In the duration of this talk, you will learn about how we are taking advantage of word embeddings to build a Query Understanding Engine that is holistically designed to make the customer’s experience as smooth as possible. I will go over the techniques we used to build each component of the engine, the data and algorithmic challenges we faced and how we solved each problem we came across.

  • Joy Mustafi

    Joy Mustafi / Aditya Bhattacharya - Person Identification via Multi-Modal Interface with Combination of Speech and Image Data

    90 Mins


    Having multiple modalities in a system gives more affordance to users and can contribute to a more robust system. Having more also allows for greater accessibility for users who work more effectively with certain modalities. Multiple modalities can be used as backup when certain forms of communication are not possible. This is especially true in the case of redundant modalities in which two or more modalities are used to communicate the same information. Certain combinations of modalities can add to the expression of a computer-human or human-computer interaction because the modalities each may be more effective at expressing one form or aspect of information than others. For example, MUST researchers are working on a personalized humanoid built and equipped with various types of input devices and sensors to allow them to receive information from humans, which are interchangeable and a standardized method of communication with the computer, affording practical adjustments to the user, providing a richer interaction depending on the context, and implementing robust system with features like; keyboard; pointing device; touchscreen; computer vision; speech recognition; motion, orientation etc.

    There are six types of cooperation between modalities, and they help define how a combination or fusion of modalities work together to convey information more effectively.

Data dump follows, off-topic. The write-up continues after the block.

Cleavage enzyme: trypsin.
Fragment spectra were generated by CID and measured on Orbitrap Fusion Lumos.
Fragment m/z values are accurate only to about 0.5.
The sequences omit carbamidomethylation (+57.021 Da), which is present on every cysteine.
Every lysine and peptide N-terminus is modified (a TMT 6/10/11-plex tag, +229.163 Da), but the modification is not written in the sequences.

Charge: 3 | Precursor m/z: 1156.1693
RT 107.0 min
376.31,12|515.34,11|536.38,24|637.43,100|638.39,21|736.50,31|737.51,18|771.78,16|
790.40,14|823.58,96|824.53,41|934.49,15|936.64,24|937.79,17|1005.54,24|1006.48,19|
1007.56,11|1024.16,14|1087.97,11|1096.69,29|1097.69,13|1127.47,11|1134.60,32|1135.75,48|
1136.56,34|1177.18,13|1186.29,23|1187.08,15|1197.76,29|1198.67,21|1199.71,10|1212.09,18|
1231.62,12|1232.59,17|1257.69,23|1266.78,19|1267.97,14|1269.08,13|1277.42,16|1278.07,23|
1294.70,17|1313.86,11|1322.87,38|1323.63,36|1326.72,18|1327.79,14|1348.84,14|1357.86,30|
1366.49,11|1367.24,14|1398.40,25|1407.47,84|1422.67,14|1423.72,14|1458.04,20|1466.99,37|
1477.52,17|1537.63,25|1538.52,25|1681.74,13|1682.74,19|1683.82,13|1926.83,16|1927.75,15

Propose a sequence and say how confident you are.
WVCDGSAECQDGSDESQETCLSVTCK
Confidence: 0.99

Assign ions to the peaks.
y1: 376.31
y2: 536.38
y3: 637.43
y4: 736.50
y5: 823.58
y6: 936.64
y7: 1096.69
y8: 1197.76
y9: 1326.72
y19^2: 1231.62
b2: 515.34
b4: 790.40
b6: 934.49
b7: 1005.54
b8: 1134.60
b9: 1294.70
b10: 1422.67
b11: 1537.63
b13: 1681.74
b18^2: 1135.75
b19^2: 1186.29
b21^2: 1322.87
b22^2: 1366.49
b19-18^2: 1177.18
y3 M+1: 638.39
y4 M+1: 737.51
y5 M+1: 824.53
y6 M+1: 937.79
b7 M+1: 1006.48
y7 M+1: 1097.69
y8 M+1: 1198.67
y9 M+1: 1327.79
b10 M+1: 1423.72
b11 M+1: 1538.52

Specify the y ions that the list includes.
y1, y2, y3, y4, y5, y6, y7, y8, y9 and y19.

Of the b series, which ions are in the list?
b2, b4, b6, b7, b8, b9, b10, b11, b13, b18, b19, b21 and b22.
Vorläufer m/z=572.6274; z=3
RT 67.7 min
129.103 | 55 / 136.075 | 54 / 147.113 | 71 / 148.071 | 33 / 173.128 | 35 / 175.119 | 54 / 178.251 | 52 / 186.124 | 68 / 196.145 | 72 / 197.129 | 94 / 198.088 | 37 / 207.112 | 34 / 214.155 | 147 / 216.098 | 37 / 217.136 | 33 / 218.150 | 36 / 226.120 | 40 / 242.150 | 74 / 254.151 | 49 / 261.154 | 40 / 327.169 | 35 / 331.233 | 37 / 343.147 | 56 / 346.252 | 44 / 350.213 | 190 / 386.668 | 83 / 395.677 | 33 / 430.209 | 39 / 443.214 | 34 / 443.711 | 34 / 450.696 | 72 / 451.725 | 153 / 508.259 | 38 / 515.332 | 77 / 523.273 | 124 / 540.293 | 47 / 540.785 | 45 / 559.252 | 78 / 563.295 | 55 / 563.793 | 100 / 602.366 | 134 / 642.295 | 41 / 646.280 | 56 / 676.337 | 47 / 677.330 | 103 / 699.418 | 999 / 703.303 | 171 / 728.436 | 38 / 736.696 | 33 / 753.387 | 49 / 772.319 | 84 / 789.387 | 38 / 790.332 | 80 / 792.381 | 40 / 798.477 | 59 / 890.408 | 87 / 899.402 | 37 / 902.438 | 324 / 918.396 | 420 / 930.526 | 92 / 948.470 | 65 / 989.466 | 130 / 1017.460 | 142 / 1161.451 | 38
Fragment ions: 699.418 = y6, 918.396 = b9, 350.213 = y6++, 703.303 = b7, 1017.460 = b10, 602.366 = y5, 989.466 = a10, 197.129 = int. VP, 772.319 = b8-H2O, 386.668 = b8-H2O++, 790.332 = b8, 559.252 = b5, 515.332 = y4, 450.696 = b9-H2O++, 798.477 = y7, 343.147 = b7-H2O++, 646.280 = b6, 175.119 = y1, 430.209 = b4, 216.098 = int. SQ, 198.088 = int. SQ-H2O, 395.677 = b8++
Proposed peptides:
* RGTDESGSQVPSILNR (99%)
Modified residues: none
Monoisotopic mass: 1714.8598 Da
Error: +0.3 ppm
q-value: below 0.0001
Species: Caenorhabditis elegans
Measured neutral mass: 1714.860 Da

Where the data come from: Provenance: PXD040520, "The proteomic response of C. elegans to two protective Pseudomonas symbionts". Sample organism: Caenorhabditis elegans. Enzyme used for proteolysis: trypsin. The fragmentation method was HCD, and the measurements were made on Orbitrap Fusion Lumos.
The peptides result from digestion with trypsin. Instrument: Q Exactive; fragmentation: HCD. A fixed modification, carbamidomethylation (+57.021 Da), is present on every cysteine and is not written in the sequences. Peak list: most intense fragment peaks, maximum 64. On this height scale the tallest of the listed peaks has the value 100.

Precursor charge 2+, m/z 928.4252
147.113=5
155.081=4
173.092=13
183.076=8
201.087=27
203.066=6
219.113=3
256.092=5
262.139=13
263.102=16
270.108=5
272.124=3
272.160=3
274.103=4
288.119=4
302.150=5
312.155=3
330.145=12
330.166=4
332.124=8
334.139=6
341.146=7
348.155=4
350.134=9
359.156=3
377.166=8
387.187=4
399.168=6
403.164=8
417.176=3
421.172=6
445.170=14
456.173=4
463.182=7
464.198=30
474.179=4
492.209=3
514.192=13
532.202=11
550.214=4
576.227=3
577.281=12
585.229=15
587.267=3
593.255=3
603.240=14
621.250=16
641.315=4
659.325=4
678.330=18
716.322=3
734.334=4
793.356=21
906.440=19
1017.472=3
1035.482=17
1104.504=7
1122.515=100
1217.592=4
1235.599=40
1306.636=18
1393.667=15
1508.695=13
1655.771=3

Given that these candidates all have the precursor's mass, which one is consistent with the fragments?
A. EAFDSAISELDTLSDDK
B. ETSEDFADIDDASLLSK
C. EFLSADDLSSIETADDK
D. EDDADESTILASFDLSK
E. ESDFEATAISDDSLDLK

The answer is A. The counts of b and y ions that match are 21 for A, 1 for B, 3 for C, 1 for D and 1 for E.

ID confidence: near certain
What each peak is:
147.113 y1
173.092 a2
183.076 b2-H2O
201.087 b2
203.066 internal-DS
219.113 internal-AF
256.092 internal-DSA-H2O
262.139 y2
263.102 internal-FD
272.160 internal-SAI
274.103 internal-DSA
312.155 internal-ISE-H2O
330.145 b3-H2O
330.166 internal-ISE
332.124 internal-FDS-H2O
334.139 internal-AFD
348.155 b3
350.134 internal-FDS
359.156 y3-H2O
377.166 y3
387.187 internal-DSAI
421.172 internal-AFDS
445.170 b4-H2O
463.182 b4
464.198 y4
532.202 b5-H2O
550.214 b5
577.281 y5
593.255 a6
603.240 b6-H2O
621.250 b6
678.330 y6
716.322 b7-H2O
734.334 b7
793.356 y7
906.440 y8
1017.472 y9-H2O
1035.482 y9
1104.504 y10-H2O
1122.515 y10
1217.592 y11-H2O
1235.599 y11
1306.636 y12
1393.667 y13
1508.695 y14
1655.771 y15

• Equivalence: information is presented in multiple ways and can be interpreted as the same information
    • Specialization: when a specific kind of information is always processed through the same modality
    • Redundancy: multiple modalities process the same information
    • Complimentarity: multiple modalities take separate information and merge it
    • Transfer: a modality produces information that another modality consumes
    • Concurrency: multiple modalities take in separate information that is not merged

    Computer - Human Modalities

    Computers utilize a wide range of technologies to communicate and send information to humans:

    • Vision - computer graphics typically through a screen
    • Audition - various audio outputs

    Project Features

    Adaptive: They MUST learn as information changes, and as goals and requirements evolve. They MUST resolve ambiguity and tolerate unpredictability. They MUST be engineered to feed on dynamic data in real time.

    Interactive: They MUST interact easily with users so that those users can define their needs comfortably. They MUST interact with other processors, devices, services, as well as with people.

    Iterative and Stateful: They MUST aid in defining a problem by asking questions or finding additional source input if a problem statement is ambiguous or incomplete. They MUST remember previous interactions in a process and return information that is suitable for the specific application at that point in time.

    Contextual: They MUST understand, identify, and extract contextual elements such as meaning, syntax, time, location, appropriate domain, regulation, user profile, process, task and goal. They may draw on multiple sources of information, including both structured and unstructured digital information, as well as sensory inputs (visual, gestural, auditory, or sensor-provided).

    Project Demos

    Multi-Modal Interaction:

    Gesture Detection:

    Speech Recognition:

    Assignment (Hands-on Challenge for Attendees)

    Real-time multi-modal access control system for authorized access to work environment - All the key concepts and individual steps will be demonstrated and explained in this workshop, and the attendees need to customize the generic code or approach for this assignment or hands-on challenge.